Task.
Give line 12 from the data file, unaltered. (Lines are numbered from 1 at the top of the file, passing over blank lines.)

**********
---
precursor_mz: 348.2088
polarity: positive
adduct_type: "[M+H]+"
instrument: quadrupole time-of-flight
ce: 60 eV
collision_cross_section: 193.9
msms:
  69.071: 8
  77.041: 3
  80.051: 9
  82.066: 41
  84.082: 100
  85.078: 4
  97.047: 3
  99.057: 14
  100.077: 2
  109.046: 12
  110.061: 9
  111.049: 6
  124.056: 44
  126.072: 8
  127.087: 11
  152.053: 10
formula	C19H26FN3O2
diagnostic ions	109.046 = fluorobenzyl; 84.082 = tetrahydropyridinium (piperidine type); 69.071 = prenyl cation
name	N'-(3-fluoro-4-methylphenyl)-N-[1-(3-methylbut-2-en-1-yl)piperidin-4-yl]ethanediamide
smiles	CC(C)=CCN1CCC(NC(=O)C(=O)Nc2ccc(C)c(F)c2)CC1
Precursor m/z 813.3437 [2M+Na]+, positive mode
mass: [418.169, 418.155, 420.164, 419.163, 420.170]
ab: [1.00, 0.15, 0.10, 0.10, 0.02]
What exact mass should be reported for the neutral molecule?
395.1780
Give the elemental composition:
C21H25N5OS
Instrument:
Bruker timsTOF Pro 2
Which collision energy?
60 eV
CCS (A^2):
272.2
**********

  82.066: 41